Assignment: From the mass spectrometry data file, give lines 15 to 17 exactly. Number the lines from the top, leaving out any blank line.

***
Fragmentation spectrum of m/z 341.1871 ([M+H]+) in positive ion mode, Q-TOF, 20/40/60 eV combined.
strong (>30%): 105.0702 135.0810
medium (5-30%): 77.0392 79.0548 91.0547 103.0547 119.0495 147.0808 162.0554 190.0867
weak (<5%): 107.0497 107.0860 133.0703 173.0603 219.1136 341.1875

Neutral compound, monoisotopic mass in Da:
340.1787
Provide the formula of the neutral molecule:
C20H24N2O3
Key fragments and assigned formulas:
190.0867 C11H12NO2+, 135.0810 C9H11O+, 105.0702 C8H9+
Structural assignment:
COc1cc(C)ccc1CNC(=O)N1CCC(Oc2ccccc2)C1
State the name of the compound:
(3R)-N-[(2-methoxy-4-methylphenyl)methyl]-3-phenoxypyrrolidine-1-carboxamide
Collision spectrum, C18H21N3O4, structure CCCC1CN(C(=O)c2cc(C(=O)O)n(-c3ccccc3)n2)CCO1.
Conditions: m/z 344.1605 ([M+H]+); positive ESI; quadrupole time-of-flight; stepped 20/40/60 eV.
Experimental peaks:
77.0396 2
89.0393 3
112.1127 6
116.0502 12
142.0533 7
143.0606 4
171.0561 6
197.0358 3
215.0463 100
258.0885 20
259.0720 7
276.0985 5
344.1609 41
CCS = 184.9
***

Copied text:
Collision spectrum, C18H21N3O4, structure CCCC1CN(C(=O)c2cc(C(=O)O)n(-c3ccccc3)n2)CCO1.
Conditions: m/z 344.1605 ([M+H]+); positive ESI; quadrupole time-of-flight; stepped 20/40/60 eV.
Experimental peaks: